Diabetes expert reveals rise of cases in children during pandemic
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The NHS says type 1 diabetes occurs when “the body’s immune system attacks and destroys the cells that produce insulin”.
Meanwhile, type 2 diabetes occurs when “the body does not produce enough insulin, or the body’s cells do not react to insulin”.
Of these two forms of diabetes, type 2 is the most common, making up 90 percent of cases in the UK.
There is a third type, known as gestational diabetes, but this only affects pregnant individuals.
The symptoms of type 2 diabetes show up in various ways, including how the body gets rid of waste.
One of the symptoms of type 2 diabetes is urinating more than usual.
This symptom will raise its head during the night.
Other symptoms of type 2 diabetes include: feeling thirsty all the time; feeling very tired; losing weight without trying; itching around the penis or vagina; and repeated episodes of thrust.
Furthermore, cuts or wounds taking longer to heal, and blurred vision are also signs of the condition.
A number of factors can also increase a person’s risk of developing the condition such as being over the age of 40, having a close relative with diabetes, if they’re overweight or obese or are of Asian, African-Caribbean or black African origin.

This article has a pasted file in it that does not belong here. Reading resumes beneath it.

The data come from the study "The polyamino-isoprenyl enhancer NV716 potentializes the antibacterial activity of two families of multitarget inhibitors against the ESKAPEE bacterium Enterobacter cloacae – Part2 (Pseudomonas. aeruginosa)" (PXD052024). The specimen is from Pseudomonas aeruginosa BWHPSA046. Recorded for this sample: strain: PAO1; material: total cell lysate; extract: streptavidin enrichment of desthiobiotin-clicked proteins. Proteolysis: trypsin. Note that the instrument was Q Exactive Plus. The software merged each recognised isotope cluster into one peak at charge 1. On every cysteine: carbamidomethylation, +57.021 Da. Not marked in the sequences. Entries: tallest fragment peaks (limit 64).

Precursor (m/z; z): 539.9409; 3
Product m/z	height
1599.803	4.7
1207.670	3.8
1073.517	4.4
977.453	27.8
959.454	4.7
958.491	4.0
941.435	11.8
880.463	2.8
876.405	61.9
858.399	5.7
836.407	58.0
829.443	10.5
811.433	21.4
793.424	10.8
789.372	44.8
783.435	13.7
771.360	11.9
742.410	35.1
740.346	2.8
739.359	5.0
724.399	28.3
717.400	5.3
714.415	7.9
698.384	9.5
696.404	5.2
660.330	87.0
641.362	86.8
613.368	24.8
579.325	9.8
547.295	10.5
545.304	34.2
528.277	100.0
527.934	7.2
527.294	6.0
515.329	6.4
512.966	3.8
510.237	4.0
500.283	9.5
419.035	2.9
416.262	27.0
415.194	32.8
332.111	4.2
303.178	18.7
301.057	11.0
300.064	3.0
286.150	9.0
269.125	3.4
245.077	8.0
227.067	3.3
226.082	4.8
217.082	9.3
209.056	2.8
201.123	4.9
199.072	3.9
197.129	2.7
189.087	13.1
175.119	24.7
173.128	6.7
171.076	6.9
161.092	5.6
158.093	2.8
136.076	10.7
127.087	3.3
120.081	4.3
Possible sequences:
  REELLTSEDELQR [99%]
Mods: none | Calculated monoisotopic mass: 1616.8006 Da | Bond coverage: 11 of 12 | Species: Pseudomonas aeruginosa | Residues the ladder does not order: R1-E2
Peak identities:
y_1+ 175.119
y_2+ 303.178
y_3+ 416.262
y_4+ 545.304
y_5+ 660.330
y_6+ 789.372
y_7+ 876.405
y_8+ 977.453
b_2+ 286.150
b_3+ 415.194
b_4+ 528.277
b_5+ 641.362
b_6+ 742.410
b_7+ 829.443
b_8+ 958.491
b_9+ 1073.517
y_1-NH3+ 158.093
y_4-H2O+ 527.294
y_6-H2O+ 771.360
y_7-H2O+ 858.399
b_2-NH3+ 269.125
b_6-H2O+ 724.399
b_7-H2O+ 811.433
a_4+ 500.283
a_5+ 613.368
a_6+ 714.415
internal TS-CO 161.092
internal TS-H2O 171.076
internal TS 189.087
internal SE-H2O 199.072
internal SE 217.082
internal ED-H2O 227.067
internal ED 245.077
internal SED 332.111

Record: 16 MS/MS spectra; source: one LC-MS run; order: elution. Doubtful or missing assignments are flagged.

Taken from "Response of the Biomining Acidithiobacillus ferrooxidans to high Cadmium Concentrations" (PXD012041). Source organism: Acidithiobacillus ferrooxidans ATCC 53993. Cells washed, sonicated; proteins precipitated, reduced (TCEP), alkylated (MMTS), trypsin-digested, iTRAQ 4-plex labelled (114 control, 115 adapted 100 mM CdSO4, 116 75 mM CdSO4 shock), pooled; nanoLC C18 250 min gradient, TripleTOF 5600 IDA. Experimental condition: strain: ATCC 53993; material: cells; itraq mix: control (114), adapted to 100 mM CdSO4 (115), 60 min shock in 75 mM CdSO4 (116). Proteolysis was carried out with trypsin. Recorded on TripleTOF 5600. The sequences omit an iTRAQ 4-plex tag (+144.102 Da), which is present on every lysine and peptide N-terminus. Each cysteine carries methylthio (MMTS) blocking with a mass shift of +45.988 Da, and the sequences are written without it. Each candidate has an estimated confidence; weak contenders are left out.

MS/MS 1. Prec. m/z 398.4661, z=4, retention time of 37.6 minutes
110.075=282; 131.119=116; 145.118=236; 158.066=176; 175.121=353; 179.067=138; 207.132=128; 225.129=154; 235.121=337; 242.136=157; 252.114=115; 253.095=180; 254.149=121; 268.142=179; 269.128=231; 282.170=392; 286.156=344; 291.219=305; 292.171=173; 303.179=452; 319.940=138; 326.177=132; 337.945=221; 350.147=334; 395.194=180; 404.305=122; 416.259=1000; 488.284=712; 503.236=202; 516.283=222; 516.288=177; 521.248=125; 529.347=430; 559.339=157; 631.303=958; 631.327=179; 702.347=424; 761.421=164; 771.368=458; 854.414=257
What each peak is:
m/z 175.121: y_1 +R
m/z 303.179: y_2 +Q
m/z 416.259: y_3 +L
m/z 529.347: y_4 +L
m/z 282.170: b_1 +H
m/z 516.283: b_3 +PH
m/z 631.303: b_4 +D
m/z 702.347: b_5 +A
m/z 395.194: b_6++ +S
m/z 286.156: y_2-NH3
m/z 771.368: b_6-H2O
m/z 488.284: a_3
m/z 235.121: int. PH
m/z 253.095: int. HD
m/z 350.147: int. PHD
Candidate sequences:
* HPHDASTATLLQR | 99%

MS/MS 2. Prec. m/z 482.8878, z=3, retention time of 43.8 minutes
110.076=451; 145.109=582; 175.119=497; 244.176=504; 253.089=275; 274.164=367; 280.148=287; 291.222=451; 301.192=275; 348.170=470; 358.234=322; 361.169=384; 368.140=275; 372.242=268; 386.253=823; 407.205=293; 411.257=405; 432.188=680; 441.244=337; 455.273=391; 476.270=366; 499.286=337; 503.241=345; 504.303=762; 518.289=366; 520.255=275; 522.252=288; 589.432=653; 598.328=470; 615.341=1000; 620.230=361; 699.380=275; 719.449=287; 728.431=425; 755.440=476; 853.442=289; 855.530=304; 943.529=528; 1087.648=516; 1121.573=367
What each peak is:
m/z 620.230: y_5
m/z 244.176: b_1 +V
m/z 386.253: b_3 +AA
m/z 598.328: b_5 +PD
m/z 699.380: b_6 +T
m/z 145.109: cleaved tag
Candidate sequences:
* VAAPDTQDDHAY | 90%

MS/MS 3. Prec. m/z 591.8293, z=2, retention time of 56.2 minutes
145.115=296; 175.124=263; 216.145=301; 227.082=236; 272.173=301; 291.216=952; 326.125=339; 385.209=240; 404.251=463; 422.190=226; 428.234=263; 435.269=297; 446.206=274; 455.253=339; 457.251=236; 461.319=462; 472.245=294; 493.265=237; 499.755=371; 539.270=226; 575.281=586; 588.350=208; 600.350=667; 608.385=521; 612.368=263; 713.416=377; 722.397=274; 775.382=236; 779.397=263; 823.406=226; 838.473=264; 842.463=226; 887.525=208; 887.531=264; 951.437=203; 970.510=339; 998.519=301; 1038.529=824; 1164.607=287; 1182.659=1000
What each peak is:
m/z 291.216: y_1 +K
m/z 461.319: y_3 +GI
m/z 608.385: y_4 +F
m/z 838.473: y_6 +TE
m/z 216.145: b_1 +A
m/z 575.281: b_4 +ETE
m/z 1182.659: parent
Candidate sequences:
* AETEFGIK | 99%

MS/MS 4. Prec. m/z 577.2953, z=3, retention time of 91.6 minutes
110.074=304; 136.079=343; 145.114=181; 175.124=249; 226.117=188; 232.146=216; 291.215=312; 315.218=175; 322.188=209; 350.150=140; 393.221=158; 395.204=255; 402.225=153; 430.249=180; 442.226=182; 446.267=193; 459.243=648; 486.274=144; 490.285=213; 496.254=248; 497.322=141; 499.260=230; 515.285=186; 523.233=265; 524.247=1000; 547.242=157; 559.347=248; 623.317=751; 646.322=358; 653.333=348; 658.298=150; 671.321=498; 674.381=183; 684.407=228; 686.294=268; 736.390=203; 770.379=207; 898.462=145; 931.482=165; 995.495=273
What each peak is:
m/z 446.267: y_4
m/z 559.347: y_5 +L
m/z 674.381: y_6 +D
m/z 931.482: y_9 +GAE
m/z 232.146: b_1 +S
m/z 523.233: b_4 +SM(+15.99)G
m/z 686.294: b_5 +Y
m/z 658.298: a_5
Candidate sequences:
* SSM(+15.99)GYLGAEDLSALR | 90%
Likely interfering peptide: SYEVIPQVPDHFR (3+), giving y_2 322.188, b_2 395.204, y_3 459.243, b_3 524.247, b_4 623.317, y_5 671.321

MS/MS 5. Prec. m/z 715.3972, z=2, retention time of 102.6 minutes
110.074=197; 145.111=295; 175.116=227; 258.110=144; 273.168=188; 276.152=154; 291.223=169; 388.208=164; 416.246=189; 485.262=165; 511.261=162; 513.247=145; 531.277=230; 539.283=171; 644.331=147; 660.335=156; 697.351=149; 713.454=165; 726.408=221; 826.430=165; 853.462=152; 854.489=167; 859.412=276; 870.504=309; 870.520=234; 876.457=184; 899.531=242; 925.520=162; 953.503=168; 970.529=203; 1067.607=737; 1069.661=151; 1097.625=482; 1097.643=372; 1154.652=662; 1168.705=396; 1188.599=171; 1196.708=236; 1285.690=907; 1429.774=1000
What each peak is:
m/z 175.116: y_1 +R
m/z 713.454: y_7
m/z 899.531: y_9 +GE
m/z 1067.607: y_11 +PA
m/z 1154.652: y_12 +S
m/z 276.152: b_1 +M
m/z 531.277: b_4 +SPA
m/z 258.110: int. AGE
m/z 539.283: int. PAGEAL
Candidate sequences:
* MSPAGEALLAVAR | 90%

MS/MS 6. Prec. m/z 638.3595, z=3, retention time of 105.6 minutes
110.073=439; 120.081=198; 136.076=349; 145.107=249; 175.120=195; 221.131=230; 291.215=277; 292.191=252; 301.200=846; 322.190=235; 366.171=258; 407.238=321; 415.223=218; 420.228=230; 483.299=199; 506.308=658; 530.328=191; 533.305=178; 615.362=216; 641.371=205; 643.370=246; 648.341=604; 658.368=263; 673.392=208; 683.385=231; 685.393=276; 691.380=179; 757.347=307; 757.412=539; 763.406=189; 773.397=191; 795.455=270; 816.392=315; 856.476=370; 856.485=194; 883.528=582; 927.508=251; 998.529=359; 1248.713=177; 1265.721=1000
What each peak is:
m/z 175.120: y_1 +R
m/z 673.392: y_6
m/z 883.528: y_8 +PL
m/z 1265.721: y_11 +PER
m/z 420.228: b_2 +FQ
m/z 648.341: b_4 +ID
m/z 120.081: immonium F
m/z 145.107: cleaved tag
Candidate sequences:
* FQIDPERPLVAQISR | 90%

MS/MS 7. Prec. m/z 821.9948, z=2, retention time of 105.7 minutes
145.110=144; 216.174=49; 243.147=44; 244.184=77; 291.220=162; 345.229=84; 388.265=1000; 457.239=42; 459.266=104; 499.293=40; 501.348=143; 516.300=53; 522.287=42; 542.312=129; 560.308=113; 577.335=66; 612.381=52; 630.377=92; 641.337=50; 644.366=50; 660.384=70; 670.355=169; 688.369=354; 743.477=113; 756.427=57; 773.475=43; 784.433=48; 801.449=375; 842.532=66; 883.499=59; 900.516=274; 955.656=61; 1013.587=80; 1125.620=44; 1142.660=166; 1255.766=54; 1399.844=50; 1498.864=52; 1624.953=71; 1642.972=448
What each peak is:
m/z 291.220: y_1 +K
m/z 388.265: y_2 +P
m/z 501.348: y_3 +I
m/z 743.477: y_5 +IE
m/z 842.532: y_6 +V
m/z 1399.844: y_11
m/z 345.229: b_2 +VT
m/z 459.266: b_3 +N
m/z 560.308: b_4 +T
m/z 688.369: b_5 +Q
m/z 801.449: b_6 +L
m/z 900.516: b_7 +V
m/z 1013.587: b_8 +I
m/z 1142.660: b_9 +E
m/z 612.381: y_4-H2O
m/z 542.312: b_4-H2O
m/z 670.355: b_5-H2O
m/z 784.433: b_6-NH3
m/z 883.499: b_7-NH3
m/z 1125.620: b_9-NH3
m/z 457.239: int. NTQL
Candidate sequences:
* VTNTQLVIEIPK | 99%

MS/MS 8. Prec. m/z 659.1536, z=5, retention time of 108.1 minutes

If an individual is uncertain whether or not they’re at risk of type 2 diabetes, the NHS has a checker tool on their website here.
It is recommended that a GP should be seen if a person is concerned they have any signs of type 2 diabetes or is worried they are at a higher risk of developing the condition.
Meanwhile, while close to five million people in the UK are living with diabetes; in Europe the number is much greater.
In light of the ongoing crisis in Ukraine, the InDependent Diabetes Trust (IDDT) has called on people to donate diabetes related medicinal products such as blood glucose meters, insulin, lancets, glucagon, and hypoglycaemia treatments.
For those living with type 1 diabetes running out of insulin can result in a life-threatening situation, and if they’re fleeing their homes they may not have had time to grab what they need.
Martin Hirst, the Chief Executive of IDDT, said: “The deepening crisis in Ukraine means that there is an increasingly desperate need to help people trying to live with diabetes.
“As the bombing continues, pharmacies close, hospitals run out of supplies and supply routes [are] targeted.”
Although not all pharmacies in Ukraine are closed, as the conflict spreads further west, it will become harder for patients to get the medications they need to survive.
Co-chair of IDDT Jenny Hirst added: “We have joined forces with other organisations to do our best to help get supplies to where they are needed as quickly and safely as possible.”
Multiple health organisations have launched campaigns to try to help tackle the current emergency medicinal situation.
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